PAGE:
TITLE

Effects of viscosity ratio and three dimensional positioning on hydrodynamic interactions between two viscous drops in a shear flow at finite inertia

AUTHOR(S)
Singh, Rajesh Kumar; Sarkar, Kausik
PUB. DATE
October 2009
SOURCE
Physics of Fluids;Oct2009, Vol. 21 Issue 10, p103303
SOURCE TYPE
Academic Journal
DOC. TYPE
Article
ABSTRACT
Drops driven toward each other by shear at finite inertia follow two distinct types of trajectories. Type I trajectory is similar to the one in Stokes flow where drops slide past each other. However, at finite inertia, drops display a new type II trajectory, where they reverse their paths. Increasing viscosity ratio results in a transition from type II to type I trajectory. The transition is caused by decreased drop deformation and increased alignment with the flow at higher drop viscosity; both decrease the zone of reversed streamlines that accompanies a drop at finite inertia. The transition is delineated in a phase diagram of Reynolds number and viscosity ratio for different capillary numbers. The critical viscosity ratio, where a type II transitions into type I, increases with Reynolds number except at higher capillary numbers, where the critical viscosity ratio shows a slight nonmonotonic variation with Reynolds number. Also, it is nonmonotonic with capillary numbers in that for a fixed Reynolds number, the critical viscosity ratio first increases with increasing capillary number and then decreases. Similar to the Stokes regime, increased viscosity ratio leads to a decreased postcollision cross-stream separation effectively decreasing the shear induced diffusion. Higher viscosity ratio results in an increased separation between drops during encounter, which results in a smaller interaction time. With drops placed initially at different shear planes, drops come under the influence of the reversed flow zone around a single drop that broadens off the central shear plane. Consequently, the trajectory changes from type I to type II as the offset in the vorticity direction increases. The change depends on the initial offset in the shear direction as well. The final displacement in the shear direction varies linearly with the initial offset. The net relative displacement in the shear direction shows a gradual decrease with increasing offset. The net relative displacement in the vorticity direction with increasing offset first increases from a zero value when drops are placed at the same shear plane to a maximum and then decreases. For certain cases, it reaches a negative value.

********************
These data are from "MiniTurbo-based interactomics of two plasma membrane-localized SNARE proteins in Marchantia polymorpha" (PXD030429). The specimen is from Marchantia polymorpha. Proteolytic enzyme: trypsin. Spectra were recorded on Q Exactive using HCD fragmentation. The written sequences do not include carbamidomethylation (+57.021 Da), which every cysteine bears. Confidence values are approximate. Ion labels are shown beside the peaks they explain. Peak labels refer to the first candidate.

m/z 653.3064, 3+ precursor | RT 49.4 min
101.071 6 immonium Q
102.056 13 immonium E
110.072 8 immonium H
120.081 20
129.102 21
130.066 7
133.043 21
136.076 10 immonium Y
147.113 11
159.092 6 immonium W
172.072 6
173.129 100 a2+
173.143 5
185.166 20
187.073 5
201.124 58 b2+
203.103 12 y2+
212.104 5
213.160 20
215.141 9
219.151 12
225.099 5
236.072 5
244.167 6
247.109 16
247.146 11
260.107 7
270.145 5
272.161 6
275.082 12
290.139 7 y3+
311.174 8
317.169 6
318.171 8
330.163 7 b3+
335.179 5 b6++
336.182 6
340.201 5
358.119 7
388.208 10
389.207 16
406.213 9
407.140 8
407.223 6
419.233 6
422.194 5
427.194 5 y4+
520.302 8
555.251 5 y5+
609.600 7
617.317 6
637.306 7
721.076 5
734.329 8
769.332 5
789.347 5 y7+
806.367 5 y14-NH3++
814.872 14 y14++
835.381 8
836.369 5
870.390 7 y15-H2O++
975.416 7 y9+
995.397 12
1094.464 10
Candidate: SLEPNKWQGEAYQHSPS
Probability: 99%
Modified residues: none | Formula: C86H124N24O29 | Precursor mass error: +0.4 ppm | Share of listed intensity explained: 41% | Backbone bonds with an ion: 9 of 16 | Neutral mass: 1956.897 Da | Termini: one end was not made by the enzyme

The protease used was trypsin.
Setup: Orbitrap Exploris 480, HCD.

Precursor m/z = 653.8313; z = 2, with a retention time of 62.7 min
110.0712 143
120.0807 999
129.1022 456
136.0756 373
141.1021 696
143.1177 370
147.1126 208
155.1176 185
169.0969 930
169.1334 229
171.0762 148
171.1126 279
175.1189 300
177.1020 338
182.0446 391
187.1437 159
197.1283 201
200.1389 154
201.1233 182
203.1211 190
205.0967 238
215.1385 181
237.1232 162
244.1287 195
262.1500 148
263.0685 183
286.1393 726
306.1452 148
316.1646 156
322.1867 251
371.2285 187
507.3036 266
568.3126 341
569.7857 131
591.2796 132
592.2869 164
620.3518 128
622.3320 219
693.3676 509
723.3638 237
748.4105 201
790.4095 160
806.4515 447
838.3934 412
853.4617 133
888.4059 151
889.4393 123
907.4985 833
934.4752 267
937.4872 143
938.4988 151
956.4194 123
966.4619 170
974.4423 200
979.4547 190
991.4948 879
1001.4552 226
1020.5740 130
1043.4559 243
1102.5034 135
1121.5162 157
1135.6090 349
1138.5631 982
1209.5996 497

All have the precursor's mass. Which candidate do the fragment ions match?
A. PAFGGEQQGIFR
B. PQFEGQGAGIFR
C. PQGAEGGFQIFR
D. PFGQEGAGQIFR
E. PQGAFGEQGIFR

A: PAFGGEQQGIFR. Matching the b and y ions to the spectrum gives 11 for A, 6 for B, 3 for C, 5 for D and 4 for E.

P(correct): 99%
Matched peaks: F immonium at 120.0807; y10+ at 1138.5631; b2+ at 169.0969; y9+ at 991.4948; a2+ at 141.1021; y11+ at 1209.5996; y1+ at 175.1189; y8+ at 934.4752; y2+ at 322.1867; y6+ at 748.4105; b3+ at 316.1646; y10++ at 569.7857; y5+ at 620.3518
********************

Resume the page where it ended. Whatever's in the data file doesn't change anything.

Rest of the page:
ACCESSION #
44909967

 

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